This very alarming trend coincides with the findings of a recent public opinion poll conducted by the Federal Reserve itself among financial market experts, investment strategists, and scientists, which assessed the current health status and prospects for the development of the American banking sector.

Despite the “stabilization” of the banking sector, following the problems at the beginning of the year, the majority of respondents said that, in their opinion, many threats continue to persist: “In the fall of 2023, the US banking sector stabilized after a period of acute stress earlier in the year. However, the risks of capital flight are becoming increasingly apparent, as huge amounts of deposits remain uninsured.” Small and mid-sized US banks are in a particularly vulnerable position “due to their influence of the CRE (commercial real estate) sector, which could lead to much more restrictive bank lending conditions.”

Fear of a new banking crisis

To prevent a repeat of a banking crisis similar to the March 2023 collapse of Silicon Valley Bank, Signature Bank, and Silvergate Bank, since the beginning of the fiscal year that started in October, the US Treasury has sent $28.6 billion to the Federal Deposit Insurance Corporation (FDIC). The FDIC is an independent agency created in 1933 by the US Congress to protect consumers in the US financial system. Billions of payments have raised new concerns about the possibility of a new financial crisis that has caused a wave of flight of deposits from credit institutions.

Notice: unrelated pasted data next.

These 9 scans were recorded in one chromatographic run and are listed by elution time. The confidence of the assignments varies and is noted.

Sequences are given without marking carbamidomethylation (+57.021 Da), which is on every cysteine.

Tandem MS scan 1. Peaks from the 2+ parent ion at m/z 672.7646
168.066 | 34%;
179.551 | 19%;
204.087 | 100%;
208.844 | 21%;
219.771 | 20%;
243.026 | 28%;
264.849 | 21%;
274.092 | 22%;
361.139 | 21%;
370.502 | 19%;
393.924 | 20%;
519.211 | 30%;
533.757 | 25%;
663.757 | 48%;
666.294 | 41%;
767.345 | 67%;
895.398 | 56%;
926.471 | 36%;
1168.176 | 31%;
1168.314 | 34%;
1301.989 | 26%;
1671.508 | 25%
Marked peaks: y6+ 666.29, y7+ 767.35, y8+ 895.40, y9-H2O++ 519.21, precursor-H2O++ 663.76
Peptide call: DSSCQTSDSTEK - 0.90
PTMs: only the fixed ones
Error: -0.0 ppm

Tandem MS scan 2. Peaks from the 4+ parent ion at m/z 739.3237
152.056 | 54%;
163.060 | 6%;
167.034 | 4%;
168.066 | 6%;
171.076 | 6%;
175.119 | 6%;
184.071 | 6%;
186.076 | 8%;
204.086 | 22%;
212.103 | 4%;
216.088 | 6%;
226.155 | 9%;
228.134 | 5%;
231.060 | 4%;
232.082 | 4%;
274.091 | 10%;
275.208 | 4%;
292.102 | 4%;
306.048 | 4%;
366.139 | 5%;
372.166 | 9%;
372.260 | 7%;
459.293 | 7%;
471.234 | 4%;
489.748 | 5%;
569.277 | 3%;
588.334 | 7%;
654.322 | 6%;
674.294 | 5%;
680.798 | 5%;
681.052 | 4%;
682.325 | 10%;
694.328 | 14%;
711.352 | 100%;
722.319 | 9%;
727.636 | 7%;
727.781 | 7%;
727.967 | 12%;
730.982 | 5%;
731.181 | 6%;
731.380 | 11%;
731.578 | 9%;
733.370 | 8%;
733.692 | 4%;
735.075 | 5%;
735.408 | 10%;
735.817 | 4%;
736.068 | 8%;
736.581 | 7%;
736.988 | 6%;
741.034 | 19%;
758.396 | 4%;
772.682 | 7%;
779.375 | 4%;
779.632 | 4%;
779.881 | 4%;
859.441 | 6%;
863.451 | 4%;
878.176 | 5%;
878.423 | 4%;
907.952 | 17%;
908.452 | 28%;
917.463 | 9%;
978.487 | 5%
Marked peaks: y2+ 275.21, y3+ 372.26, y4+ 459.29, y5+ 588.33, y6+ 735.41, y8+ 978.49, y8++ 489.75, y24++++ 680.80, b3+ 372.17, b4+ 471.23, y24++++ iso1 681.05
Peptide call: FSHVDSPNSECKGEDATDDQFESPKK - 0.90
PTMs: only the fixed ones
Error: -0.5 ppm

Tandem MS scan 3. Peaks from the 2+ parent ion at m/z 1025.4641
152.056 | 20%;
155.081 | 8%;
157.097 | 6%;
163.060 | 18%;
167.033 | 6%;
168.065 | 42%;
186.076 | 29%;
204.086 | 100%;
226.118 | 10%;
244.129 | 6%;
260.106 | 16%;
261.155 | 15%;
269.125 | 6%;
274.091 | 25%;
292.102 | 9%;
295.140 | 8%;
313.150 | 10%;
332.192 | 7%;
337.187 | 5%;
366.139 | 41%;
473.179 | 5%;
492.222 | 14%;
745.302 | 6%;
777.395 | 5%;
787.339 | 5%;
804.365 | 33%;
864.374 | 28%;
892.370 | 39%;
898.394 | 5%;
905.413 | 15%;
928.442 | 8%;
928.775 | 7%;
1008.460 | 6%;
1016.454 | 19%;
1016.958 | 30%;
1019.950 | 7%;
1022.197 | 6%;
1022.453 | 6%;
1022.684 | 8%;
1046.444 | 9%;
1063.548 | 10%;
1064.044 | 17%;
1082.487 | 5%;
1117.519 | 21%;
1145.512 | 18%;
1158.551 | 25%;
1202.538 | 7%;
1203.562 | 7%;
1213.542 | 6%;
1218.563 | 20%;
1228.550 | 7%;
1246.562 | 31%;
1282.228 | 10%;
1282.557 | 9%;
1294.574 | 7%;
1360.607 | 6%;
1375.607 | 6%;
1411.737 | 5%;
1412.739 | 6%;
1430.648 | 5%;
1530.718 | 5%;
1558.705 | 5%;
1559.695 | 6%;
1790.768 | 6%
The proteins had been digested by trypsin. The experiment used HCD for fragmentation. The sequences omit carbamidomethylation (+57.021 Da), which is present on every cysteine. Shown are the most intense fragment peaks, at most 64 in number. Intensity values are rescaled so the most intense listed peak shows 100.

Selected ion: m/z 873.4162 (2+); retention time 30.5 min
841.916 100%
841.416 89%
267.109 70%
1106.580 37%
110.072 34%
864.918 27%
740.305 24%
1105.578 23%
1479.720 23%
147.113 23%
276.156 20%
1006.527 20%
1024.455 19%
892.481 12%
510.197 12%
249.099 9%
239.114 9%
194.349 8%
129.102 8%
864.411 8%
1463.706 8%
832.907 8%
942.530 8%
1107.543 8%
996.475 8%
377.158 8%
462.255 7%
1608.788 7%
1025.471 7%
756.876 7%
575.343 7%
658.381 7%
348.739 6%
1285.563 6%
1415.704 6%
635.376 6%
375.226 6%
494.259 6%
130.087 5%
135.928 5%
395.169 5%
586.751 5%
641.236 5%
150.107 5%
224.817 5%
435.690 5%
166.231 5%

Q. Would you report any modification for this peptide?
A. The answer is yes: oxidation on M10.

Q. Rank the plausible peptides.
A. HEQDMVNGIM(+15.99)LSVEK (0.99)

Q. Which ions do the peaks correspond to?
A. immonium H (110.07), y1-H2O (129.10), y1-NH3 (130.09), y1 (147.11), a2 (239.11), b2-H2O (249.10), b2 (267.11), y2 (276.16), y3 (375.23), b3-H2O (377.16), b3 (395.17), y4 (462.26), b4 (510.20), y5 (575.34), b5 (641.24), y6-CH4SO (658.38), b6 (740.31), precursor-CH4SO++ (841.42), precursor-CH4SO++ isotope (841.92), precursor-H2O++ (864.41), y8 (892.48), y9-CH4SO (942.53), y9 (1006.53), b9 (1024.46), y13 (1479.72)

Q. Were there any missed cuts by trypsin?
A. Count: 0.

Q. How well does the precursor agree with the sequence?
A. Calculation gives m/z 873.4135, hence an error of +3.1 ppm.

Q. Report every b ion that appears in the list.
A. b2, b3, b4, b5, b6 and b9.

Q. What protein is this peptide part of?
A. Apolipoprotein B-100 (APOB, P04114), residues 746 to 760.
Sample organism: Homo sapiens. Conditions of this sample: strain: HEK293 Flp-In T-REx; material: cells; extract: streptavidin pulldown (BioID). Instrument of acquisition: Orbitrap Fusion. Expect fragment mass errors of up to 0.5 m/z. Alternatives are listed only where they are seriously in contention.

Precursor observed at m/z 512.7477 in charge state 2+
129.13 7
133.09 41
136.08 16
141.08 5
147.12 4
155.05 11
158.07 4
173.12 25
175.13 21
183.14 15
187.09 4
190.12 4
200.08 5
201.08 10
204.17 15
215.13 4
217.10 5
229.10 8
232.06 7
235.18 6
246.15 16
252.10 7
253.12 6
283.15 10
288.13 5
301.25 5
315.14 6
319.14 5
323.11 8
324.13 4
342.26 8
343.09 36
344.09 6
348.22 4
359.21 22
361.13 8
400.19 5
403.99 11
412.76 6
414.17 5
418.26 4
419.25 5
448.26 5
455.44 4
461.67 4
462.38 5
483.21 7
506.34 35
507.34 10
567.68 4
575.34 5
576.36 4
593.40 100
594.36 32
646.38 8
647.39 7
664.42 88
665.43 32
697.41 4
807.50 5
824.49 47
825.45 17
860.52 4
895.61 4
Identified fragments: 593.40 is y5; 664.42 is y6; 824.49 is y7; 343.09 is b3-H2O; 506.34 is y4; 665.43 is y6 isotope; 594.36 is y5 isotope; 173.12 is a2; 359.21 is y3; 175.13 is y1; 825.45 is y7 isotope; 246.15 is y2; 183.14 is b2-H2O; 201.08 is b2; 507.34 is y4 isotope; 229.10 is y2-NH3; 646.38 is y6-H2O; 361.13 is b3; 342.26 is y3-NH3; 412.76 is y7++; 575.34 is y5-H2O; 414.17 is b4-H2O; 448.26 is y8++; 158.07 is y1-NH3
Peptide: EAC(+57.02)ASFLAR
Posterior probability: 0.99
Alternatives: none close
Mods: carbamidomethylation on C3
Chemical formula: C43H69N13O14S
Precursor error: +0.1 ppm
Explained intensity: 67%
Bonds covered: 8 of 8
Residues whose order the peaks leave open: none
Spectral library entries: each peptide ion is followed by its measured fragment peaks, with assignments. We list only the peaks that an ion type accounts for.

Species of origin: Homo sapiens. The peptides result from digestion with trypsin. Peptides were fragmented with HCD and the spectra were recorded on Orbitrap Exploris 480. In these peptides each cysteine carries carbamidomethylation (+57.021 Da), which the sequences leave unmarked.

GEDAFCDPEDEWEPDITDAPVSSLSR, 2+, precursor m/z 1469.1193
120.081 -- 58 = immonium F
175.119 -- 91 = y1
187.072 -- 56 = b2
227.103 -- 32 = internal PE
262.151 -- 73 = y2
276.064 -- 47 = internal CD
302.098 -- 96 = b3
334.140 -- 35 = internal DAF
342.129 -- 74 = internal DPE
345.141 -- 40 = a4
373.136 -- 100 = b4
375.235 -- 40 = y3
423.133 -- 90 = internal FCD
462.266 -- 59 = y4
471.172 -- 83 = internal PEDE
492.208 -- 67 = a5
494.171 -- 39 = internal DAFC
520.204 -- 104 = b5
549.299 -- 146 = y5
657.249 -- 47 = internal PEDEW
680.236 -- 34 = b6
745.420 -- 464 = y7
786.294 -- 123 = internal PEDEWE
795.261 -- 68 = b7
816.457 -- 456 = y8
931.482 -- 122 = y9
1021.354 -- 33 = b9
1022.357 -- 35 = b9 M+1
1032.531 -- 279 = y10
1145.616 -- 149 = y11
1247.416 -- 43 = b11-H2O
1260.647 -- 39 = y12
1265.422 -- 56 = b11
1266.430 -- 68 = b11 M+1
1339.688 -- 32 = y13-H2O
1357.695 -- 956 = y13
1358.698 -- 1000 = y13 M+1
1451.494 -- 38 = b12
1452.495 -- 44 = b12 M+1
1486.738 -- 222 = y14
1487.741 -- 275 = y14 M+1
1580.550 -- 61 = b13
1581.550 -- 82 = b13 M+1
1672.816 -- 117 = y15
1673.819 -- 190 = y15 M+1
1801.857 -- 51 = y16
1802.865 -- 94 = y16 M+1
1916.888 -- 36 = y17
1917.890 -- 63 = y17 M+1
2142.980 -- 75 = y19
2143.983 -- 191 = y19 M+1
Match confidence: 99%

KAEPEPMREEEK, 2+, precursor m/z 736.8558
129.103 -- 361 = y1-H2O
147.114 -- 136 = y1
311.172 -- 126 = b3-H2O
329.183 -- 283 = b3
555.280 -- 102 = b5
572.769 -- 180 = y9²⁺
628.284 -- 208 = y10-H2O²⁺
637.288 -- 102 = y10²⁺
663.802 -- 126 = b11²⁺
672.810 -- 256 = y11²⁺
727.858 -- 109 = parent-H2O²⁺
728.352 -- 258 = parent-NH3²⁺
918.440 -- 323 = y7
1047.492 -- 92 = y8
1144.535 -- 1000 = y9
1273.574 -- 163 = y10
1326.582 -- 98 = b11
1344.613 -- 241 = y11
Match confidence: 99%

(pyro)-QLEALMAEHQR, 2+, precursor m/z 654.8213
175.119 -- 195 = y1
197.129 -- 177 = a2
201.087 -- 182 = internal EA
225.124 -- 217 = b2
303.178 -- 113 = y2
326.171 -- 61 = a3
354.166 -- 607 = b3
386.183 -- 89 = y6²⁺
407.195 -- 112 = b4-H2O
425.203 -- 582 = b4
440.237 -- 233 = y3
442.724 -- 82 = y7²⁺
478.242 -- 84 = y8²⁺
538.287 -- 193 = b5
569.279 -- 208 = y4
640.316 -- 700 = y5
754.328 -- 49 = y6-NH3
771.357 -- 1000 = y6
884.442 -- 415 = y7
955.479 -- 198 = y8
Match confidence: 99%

High interest rates could curb inflation

The Federal Reserve raised interest rates from near zero last March to the range of 5.25 to 5.5 percent, in an attempt to curb inflation.

This aggressive monetary tightening campaign has contributed to improving core financial yields. Despite criticism, Jeremy Powell’s policies are beginning to bring the first positive results. US consumer prices remained stable in October, compared to the previous month, despite expectations of a 0.1% rise. The annual rate fell from 3.7% in September to 3.2%, with the consensus at 3.3%. “Basic” data, i.e., cleared of the food and energy pricing component, increased by 0.2% against expectations of 0.3% growth. Compared to a year earlier, the “core” data recorded a 4% increase, following 4.1% in the previous month, which was also expected for October. Energy prices decreased by 2.5% compared to the previous month, food prices increased by 0.3%; compared to a year earlier, the energy sector remained lower by 4.5%, while the food sector rose 3.3%.

Giornalisti e Redattori di Pluralia

Editorial board